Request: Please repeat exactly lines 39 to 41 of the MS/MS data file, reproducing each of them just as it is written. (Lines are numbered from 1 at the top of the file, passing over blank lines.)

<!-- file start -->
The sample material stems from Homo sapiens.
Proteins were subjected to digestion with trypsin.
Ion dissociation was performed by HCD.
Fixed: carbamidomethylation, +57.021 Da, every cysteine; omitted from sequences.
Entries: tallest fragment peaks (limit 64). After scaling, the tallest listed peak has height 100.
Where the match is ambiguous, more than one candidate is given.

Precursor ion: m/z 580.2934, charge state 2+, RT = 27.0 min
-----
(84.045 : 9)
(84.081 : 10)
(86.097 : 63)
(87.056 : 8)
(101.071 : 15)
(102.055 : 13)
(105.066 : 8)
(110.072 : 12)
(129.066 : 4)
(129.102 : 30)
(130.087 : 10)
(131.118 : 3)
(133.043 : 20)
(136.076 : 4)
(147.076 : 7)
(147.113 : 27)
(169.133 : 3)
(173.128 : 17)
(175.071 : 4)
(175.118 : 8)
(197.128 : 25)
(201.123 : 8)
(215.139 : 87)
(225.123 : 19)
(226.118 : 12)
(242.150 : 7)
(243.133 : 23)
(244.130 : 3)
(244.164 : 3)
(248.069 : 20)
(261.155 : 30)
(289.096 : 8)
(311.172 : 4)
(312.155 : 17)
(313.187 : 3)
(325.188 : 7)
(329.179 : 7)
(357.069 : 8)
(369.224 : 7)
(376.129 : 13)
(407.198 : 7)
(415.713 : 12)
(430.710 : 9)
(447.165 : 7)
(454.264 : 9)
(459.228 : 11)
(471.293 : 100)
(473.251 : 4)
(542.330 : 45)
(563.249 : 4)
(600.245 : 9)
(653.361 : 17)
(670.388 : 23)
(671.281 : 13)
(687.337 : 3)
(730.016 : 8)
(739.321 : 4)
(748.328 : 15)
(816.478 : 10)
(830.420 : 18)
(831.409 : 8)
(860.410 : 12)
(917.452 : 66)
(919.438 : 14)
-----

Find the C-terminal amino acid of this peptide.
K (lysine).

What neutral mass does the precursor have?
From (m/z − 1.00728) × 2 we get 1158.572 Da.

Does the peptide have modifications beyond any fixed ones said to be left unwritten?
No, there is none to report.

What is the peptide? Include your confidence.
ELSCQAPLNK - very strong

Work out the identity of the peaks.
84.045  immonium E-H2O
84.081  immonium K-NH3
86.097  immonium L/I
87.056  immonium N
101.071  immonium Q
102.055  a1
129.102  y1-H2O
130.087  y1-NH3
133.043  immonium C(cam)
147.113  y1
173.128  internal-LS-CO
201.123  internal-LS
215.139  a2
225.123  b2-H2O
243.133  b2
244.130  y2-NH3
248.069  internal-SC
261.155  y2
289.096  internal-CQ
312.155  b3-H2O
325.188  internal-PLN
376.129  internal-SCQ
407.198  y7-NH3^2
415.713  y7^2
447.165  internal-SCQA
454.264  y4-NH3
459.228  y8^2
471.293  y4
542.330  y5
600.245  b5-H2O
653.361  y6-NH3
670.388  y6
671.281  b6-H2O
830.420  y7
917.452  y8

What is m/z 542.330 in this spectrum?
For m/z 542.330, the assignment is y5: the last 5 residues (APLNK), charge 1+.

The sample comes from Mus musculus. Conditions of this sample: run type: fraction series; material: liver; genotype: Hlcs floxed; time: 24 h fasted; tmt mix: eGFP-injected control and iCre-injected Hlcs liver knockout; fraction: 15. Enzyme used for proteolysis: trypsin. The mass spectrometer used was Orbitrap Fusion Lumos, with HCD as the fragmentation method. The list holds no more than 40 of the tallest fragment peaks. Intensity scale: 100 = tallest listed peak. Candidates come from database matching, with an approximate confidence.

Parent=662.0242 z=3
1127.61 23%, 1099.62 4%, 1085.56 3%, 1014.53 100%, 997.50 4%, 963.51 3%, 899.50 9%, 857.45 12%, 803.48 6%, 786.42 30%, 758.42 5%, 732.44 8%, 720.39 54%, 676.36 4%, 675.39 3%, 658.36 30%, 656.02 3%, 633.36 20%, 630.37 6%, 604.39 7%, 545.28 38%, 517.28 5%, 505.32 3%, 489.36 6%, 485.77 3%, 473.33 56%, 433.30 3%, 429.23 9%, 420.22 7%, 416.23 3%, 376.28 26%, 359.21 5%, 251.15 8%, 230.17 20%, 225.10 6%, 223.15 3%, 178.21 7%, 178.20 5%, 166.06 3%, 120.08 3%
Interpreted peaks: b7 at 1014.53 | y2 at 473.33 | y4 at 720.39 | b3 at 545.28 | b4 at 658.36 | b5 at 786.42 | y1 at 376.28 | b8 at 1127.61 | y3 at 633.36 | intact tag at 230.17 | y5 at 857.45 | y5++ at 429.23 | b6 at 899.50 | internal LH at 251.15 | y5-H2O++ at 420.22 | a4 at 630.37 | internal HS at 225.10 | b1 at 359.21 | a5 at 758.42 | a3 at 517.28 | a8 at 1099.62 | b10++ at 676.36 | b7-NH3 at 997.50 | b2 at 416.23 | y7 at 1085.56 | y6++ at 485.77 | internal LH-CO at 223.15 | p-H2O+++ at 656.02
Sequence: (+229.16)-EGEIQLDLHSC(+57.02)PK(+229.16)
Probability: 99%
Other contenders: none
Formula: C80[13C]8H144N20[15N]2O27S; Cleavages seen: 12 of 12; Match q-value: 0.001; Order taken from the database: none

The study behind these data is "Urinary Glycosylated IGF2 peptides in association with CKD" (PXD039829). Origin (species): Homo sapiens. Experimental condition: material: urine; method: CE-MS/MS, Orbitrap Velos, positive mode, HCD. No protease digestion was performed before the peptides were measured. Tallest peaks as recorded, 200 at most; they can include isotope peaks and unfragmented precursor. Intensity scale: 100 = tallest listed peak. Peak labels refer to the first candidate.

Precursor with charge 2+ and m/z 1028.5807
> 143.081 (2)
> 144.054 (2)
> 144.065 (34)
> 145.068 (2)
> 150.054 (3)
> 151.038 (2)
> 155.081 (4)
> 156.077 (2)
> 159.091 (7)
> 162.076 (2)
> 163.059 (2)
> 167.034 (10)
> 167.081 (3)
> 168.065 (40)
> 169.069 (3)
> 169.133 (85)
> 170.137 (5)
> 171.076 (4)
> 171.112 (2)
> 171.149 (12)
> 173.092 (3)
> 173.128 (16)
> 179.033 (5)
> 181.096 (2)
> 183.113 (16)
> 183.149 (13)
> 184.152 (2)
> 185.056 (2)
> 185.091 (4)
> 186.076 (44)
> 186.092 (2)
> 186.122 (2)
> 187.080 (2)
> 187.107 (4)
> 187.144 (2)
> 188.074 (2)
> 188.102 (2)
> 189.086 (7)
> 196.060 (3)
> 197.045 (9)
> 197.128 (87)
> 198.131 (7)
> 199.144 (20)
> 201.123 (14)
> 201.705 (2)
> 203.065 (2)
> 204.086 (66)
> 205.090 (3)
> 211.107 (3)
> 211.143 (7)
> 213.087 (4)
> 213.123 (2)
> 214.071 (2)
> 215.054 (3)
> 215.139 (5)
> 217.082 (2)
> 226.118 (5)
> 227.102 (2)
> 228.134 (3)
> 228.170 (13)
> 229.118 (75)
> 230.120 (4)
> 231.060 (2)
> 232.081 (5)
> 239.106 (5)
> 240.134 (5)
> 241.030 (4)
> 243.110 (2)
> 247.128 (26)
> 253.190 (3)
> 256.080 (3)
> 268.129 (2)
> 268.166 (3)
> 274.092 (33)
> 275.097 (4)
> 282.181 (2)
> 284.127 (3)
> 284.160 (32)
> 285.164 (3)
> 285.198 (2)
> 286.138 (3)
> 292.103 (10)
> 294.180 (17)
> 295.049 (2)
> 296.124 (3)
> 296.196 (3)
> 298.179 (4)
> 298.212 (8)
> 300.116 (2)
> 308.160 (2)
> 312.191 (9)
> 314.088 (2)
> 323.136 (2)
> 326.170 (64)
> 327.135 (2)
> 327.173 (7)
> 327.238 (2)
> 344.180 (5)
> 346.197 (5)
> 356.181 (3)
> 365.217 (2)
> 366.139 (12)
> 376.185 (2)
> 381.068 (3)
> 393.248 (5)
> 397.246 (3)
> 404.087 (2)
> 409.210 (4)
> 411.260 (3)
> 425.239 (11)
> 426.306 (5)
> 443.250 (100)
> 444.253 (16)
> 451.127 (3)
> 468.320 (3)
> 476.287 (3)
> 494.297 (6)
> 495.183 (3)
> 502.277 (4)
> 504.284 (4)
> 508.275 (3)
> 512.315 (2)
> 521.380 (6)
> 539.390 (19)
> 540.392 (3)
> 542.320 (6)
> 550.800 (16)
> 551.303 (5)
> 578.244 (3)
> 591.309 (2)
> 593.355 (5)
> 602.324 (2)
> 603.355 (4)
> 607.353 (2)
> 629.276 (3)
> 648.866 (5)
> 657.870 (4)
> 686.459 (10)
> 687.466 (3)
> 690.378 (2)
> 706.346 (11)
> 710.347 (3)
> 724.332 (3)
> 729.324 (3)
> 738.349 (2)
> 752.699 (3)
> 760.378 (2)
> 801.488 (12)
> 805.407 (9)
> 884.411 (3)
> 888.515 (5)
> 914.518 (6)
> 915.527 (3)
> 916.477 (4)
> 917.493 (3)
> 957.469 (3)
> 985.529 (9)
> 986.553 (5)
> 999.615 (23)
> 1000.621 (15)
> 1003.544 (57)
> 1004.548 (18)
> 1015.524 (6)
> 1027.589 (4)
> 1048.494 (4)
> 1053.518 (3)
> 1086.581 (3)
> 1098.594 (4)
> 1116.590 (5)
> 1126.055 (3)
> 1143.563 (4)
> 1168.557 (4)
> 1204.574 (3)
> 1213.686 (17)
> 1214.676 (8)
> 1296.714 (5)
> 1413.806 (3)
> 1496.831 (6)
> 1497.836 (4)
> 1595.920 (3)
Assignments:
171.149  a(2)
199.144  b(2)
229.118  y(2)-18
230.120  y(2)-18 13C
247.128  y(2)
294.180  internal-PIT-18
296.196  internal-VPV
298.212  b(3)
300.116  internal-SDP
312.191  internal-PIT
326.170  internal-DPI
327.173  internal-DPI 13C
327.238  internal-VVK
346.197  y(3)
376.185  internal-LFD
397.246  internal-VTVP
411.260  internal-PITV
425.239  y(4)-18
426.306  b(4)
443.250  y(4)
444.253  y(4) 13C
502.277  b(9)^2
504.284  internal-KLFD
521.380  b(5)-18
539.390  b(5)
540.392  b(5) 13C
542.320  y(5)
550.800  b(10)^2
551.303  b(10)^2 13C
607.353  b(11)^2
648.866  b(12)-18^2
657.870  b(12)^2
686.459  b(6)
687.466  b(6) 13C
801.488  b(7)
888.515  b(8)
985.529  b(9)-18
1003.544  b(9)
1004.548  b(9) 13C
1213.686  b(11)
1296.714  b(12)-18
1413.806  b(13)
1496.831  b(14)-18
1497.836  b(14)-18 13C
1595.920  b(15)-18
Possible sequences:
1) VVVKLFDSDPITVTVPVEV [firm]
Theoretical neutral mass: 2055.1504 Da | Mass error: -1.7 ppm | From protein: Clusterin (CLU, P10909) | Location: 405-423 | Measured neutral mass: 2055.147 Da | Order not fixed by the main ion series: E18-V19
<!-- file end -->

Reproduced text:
(261.155 : 30)
(289.096 : 8)
(311.172 : 4)